Home » Posts tagged 'dewey'
Tag Archives: dewey
In considering how youth participate in their education, I’m often drawn to John Dewey’s focus on conceptualizing not what education is, but where it is. This notion of environing education has come up on numerous occasions in our YMEJ discussions, and I find myself reflecting on it when I visit the creative writing and media literacy workshops an alternative to detention (ATD) program for youth ages 12-16 in Harlem. The workshops invite all those involved to consider how we develop spaces that acknowledge or allow students to share and reflect on their stories. Creating a space like this takes conscious work, as Dr. Suzanne Carothers reminded us during a recent class visit. In our classroom that evening, Dr. Carothers created a space in which she modeled vulnerability through her own sharing, which built a shared assumption that we, too, could be vulnerable and share our stories with her and each other. She mentioned how a teacher’s first job was to “create the space where people can say what matters to them.”
Connecting these thoughts back to the youth who attend the ATD workshops, I want to consider how and where we create these spaces for vulnerability with them. We might consider these safe spaces of sorts, but I’ve also come to see how safe spaces are always shifting, for all of us. (A classmate shared what I found was a useful way to think about what a safe space is: a place where a person can feel comfortable feeling uncomfortable.) How can we create spaces in which we and our students feel comfortable with the discomfort of being vulnerable?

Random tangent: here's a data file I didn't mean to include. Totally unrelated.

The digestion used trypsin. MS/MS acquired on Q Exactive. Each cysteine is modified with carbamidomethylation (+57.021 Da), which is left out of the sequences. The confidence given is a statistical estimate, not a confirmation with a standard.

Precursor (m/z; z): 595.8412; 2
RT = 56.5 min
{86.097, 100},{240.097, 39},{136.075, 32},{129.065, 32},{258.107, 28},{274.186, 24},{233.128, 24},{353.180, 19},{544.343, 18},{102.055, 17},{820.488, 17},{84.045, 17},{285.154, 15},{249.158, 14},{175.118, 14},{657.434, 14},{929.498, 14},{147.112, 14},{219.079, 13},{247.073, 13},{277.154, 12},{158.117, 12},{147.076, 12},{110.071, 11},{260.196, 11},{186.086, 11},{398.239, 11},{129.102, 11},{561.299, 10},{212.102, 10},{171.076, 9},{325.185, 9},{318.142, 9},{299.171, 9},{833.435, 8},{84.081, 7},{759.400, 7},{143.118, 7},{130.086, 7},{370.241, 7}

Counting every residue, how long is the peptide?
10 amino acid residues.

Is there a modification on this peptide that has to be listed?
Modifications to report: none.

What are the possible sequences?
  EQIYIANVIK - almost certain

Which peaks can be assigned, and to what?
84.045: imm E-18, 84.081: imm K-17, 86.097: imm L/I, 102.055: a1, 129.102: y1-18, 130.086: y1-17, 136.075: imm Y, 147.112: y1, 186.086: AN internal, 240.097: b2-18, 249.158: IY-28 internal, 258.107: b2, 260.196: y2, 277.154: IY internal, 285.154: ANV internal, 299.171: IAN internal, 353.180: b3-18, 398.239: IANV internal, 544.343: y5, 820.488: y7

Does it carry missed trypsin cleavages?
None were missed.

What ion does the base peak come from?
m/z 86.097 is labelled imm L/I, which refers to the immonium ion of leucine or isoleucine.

Professor Lalitha Vasudevan, Kristine Kerr, and several of their colleagues take up this question in their article Cosmopolitan Literacies of Belonging in an After-school Program With Court-Involved Youths. Focusing specifically on these ATD workshops, their exploration of multimodal literacies and cosmopolitanism led them to the idea of belonging in a space, and how play and laughter can generate those feelings of belonging. As I move forward with my own work with the ATD, I’m considering how I can create the conditions in which play and laughter are legitimized in the same ways that practices such as reading and writing often are in education spaces. So, the big question: How can we remain open to the ways in which youth are seeking or finding ways of being vulnerable, of belonging, in traditional or non-traditional education spaces?